For a sunny terrace, succulents are a fun option! They come in hundreds of sizes, shapes and colors and require almost nothing from you. Some are cold hardy and will survive winter, but if not, you can certainly dig up some and put them in pots to bring them indoors and enjoy them on a sunny window sill.
The pretty purple, pink or white flowers of this plant attract pollinators and last until frost. Torenia are lovely cascading pots on a shaded patio. Some have a slightly grape scent.
Every garden needs at least one rose! The types of shrubs or landscapes are not as difficult as you think, and they bloom from early summer to a hard frost. There are a wide variety of varieties, so read the label and look for the ones that will survive in your hardiness zone. They bloom best in full sun.
With tiny white, pale pink or purple flowers, the gentle, low-growing alyssum looks beautiful draped over the sides of the containers. Plant it where you can smell its sweet honey smell. It is another favorite of pollinators. It needs full sun, but will take shade.
Think outside the box: new types of strawberries have been bred to be more compact and ornamental, and new varieties of blackberries and raspberries have no thorns! Plant them as a low border or in decorative pots. They prefer full sun.
For drama, nothing exceeds a caladium! The heart-shaped leaves in striking reds and pinks make this plant a favorite accent in pots or along the borders. Eat them as annuals or, in cold climates, dig up the tubers before winter and store them in a cool, dark place for replanting next year. They are lovers of the shadows.
Angelonia loves heat! These annuals with tiny orchid flowers come in pretty pastel or deep saturated tones. Some types are straight, others cascade from baskets or containers. Give them a part in full sun.
Even if you have never grown edibles, cherry tomatoes or all kinds of dwarf tomatoes are a good place to start! Many new varieties are compact, so they work well in containers – and they look good too! Give them full sun.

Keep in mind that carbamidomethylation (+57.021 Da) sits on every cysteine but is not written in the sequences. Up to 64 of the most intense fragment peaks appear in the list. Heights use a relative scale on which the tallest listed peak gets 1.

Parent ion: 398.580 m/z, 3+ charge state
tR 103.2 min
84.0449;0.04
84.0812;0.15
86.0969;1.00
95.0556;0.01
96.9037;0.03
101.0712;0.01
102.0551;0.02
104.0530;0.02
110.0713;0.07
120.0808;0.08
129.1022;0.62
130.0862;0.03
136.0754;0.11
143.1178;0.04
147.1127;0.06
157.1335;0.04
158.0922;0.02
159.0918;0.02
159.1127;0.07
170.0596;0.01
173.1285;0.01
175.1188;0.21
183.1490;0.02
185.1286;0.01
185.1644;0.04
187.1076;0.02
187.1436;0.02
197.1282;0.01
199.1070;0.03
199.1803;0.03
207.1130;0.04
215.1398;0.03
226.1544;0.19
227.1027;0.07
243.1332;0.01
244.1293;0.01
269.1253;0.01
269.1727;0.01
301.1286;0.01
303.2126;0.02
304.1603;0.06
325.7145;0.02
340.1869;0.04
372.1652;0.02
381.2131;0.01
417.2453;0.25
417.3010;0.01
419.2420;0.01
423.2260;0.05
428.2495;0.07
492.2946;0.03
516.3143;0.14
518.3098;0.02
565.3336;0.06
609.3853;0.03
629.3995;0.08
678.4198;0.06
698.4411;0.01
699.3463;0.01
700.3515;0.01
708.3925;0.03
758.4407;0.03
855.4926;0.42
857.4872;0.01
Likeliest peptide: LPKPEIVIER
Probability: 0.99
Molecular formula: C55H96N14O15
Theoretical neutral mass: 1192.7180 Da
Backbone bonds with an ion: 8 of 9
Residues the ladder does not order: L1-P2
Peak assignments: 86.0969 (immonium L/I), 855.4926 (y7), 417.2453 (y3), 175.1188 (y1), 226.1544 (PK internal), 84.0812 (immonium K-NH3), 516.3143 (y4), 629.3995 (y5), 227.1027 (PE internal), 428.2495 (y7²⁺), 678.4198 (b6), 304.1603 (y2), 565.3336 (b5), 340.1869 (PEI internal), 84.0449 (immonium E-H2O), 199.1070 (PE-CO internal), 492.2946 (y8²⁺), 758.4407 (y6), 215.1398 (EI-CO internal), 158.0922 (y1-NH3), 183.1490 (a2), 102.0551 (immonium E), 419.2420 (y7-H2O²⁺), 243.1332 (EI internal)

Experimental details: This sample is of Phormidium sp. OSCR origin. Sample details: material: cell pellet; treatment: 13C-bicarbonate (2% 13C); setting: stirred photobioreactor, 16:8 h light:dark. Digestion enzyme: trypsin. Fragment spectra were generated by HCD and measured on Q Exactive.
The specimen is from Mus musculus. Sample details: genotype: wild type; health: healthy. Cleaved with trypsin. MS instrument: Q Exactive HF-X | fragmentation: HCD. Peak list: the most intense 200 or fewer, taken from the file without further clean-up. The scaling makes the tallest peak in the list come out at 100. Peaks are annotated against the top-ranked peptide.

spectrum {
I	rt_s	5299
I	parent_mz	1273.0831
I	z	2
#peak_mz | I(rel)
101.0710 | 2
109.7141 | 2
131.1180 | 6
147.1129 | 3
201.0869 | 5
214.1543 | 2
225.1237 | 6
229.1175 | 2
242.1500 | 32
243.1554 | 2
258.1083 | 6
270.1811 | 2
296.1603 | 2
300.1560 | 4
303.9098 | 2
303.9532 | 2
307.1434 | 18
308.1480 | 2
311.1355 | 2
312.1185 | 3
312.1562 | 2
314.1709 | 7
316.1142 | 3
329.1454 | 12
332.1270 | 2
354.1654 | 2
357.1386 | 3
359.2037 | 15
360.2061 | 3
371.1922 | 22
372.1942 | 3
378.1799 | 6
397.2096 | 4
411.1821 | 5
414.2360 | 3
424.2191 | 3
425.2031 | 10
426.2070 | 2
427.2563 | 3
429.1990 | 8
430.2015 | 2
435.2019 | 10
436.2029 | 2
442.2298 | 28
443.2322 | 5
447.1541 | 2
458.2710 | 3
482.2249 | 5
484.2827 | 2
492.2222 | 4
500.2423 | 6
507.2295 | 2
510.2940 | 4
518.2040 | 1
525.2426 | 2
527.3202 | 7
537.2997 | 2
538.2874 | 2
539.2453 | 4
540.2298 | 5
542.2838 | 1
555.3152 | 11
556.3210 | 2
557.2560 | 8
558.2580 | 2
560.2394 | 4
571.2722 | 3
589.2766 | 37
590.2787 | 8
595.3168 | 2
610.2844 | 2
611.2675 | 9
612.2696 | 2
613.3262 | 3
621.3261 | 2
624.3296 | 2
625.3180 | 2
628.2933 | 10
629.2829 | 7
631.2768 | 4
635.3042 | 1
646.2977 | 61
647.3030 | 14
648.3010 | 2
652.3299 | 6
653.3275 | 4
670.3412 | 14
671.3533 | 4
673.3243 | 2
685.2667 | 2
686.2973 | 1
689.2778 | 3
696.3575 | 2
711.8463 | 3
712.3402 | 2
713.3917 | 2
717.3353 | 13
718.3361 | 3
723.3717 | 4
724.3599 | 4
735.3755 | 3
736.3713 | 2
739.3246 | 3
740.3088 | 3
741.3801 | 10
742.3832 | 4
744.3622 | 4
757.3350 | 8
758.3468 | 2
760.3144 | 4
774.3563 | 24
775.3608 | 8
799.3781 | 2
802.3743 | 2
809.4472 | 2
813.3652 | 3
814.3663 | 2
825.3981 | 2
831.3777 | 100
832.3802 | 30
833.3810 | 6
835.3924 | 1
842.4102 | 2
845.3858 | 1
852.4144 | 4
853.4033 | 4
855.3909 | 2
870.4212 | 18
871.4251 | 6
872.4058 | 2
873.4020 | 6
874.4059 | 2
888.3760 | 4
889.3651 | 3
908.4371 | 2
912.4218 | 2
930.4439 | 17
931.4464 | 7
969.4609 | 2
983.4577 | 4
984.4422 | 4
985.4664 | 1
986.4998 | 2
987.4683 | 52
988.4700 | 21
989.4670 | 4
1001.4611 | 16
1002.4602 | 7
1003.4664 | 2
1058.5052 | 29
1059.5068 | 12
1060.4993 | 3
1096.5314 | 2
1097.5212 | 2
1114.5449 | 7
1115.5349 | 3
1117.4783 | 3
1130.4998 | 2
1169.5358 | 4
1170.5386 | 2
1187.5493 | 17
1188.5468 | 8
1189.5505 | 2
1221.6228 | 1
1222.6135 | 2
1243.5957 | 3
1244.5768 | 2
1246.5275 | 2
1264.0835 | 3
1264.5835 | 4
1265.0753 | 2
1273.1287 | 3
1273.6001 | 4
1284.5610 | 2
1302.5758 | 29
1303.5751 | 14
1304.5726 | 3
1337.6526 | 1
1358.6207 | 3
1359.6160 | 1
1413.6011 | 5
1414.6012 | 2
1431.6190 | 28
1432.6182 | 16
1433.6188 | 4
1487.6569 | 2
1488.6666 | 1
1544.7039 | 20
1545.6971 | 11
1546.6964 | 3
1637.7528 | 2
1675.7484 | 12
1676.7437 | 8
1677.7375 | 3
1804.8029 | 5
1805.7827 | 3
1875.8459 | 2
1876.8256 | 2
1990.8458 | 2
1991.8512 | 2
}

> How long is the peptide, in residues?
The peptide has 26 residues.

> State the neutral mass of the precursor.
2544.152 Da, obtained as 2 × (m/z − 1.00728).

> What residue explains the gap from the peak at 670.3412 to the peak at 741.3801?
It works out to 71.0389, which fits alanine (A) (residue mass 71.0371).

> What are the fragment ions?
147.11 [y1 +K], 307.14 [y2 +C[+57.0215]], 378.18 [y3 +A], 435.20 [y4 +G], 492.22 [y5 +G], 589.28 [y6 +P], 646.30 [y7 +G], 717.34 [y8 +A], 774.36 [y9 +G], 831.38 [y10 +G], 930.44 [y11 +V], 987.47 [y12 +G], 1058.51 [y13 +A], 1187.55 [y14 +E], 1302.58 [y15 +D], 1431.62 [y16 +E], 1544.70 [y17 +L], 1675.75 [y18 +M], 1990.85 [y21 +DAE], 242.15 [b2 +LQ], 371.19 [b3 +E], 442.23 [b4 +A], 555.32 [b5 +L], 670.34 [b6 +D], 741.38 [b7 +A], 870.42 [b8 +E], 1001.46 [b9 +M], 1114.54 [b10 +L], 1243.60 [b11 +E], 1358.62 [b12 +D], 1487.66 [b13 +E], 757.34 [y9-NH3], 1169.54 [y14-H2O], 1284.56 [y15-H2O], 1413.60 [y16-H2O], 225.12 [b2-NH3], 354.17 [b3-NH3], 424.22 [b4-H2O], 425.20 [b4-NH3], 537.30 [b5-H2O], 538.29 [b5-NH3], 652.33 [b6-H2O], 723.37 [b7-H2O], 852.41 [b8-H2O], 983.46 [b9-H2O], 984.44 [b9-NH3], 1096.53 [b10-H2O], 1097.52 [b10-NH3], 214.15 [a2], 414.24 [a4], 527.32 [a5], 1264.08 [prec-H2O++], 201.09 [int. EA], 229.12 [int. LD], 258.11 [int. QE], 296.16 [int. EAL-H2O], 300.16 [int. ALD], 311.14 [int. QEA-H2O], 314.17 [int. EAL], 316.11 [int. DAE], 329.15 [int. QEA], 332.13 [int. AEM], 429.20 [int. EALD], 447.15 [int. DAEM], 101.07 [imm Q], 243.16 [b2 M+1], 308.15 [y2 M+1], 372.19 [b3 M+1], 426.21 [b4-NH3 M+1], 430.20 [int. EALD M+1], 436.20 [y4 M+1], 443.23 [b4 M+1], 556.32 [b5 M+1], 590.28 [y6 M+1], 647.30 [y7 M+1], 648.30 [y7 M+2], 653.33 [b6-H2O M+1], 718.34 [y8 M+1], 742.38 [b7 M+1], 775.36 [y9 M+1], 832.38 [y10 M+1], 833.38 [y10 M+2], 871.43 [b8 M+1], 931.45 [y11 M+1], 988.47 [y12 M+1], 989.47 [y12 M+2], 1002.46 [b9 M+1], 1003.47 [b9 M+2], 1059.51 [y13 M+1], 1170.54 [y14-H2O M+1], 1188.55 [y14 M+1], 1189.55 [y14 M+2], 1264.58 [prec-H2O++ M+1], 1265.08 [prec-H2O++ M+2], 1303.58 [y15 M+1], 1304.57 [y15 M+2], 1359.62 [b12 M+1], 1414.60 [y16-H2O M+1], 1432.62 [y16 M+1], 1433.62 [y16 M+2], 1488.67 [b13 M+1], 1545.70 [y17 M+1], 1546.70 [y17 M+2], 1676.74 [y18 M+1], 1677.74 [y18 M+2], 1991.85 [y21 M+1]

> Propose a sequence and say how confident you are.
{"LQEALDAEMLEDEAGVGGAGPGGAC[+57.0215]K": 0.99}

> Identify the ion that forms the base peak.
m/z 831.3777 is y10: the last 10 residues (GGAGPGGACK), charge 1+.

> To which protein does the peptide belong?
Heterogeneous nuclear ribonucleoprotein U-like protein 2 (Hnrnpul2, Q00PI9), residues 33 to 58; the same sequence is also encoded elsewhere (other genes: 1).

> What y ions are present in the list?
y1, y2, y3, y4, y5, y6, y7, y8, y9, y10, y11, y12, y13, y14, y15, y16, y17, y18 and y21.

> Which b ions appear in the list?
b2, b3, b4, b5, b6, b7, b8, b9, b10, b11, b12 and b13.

For long-lasting color and easy care, begonias are the answer. These annuals come in all sizes, shapes and colors, some prefer partial shade and others tolerate the sun. Read the plant label to find out which type you are buying. Big plus: begonias bloom without having to take your breath away or remove the exhausted flowers, all season.
Cat mint is a hard perennial like nails with gray-green foliage and small purple flowers for most of the summer. Pollinators love it! Newer varieties keep a more vertical and mountainous shape and do not tip over. Plant it in full sun along the edge of your patio or in containers.
This superb annual is a hummingbird magnet! With bright orange, red or purple flowers all season, get ready to enjoy the show. Give the cuphea a separate pot because it tends to clutter other plants. He likes the full sun.
Herbs are among the easiest edible plants to grow. Create a small herb garden next to your patio or place them in pots. Perennial herbs, such as oregano, thyme, chives and sage, will come back every year. Annuals, such as coriander and basil, are easy to grow from seeds. Some, like rosemary, can be brought indoors for the winter. Herbs need full sun.
Sweet potato vine
This annual vining has colors ranging from lime green to the deepest burgundy with interesting leaf shapes. It is extremely resistant and it needs a lot of space to spread in the planter or the bed. It prefers full sun, but will take some shade.